Typical thing someone of the majority will say. I can delve further into the hypocrisy of your statement but alas it will serve no purpose. These groups of people are minorities and have absolutely beautiful cultures. You complaining about the misreprensenttion of the people is ridic considering there are over 80 languages and yet most people only know Amharic as a language. Plus people do use clarified butter as a deep conditioner and the spices in the butter actually stimulate hair growth. If anyone is insterested look up the Gadaa system to learn more about a purely African democratic system… Read more »

Misleading
Misleading
5 years ago
Reply to  Haymi

Lol They don’t. Clarified butter is used for cooking, and we add berbere to it which would not be added to the hair lol. We clarify it so we can have it for a long period of time. The butter used for the hair is a special butter, and it does not need to be clarified because it’s used right away. It’s not the same thing. And, butter is most definitely not used as a styling product, which is what the article stated.

Lmao I’m not even from the majority, and my family are not Amharic speakers.

Bye
Bye
5 years ago
Reply to  Haymi

As many language groups there are, most Ethiopians have a similar “look”. Full representation is not needed. But if most people including the minority groups have a certain look, and that look is not represented at all, then that’s a problem.

Cosita
Cosita
5 years ago
Reply to  Misleading

Thanks for the information about the butter, however, I’m confused as what you classify as a “typical” American look. I’ve never heard of such a thing unless you just mean white people because most Americans are white. Also seems to me that if you leave something in your hair for two days then it could be reasonable someone would consider it a styler. The longest I go between washing my hair is three days. The longest I’ve ever left a deep conditioner in my hair is 45 minutes.

Misleading
Misleading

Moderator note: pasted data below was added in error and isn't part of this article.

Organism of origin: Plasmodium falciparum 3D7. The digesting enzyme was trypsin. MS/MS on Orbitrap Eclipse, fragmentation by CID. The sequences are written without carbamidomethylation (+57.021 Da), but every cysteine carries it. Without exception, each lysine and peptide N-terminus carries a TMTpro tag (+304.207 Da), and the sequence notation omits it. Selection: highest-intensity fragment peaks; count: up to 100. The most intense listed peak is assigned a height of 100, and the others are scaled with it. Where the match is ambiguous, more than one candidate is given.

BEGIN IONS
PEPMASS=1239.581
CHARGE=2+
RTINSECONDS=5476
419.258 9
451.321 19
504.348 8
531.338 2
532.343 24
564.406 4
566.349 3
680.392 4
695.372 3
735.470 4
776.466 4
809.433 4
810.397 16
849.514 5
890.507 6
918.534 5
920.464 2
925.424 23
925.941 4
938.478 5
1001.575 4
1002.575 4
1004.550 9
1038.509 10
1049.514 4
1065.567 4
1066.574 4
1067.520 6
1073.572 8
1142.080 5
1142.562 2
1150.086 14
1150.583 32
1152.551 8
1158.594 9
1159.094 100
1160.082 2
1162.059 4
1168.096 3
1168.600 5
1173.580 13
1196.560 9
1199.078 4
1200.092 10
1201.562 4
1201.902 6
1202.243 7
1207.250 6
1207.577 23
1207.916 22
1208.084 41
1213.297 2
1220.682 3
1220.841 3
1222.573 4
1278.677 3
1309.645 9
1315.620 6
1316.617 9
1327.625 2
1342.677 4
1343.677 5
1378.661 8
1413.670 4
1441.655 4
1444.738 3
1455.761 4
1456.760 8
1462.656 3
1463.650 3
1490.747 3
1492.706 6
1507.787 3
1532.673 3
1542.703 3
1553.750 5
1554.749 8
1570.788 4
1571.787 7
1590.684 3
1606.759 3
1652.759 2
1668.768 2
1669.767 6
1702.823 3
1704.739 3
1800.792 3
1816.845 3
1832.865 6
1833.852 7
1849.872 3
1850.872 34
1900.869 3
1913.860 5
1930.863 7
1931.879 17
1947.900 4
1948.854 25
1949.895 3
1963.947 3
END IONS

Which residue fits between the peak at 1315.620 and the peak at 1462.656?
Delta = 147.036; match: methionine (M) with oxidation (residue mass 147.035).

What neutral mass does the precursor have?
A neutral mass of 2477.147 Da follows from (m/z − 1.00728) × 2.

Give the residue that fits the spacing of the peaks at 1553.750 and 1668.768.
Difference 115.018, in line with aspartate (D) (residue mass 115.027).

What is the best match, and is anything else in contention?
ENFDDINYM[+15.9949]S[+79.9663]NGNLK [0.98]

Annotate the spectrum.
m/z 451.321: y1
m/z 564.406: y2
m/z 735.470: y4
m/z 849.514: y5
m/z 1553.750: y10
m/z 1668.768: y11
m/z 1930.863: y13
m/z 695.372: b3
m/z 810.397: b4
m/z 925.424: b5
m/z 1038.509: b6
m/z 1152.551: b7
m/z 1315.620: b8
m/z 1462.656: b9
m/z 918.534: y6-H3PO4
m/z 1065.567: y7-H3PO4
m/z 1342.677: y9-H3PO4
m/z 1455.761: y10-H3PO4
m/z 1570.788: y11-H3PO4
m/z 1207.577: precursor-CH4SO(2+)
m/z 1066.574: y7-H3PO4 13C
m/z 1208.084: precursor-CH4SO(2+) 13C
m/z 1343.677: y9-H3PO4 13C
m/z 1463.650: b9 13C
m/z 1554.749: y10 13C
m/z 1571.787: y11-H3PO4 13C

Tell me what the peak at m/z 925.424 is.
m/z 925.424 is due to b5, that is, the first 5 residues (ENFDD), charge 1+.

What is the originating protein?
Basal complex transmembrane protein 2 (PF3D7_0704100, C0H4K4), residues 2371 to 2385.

5 years ago
Reply to  Cosita

For the butter, you have to remember that people outside of the US don’t have the luxury to wash that frequently. Most people wash their hair every 1–2 months but will clean tier scalps etc in between washes. It’s not considered a styler because people put the butter in their hair with the goal of washing it out. And it’s called a deep conditioner. Other products are used to style hair like oils and flax seed gel. In general, when you use at home deep conditioners ( even here in the us) rather than store bought you leave it in… Read more »

Cosita
Cosita
5 years ago
Reply to  Misleading

ok. Thanks. That makes sense.

J. Nelms
J. Nelms
3 years ago
Reply to  Misleading

I agree. I lived in Ethiopia for a short time. There’s a butter that is sold in markets that has a very strong smell and is used as a deep conditioner. In fact, trying to track down that butter is what led me to this blog post.

ebonyhud
ebonyhud
5 years ago

I love when you guys feature tribes. All these are beautiful

trackback

[…] notamment en Inde mais le goût ne m’a pas convaincu. Un peu plus tard je tombe sur un article qui parle de l’utilisation du ghee en Afrique dans les cheveux comme masque. J’ai donc […]

trackback

[…] Ghee is clarified butter, and is often used in Middle Eastern and Asian cooking. It’s also used in Ethiopia as a hair treatment. […]

Sam
Sam
5 years ago

I’m Ethiopian. When visiting once i started to complain of a headache so my aunt called me over and massaged some butter to my scalp and hair. My headache went away and my hair was soft and moisturizer from it. But I will say, it took foooreeever to wash out!

19
0
Would love your thoughts, please comment.x
()
x

Shopping Cart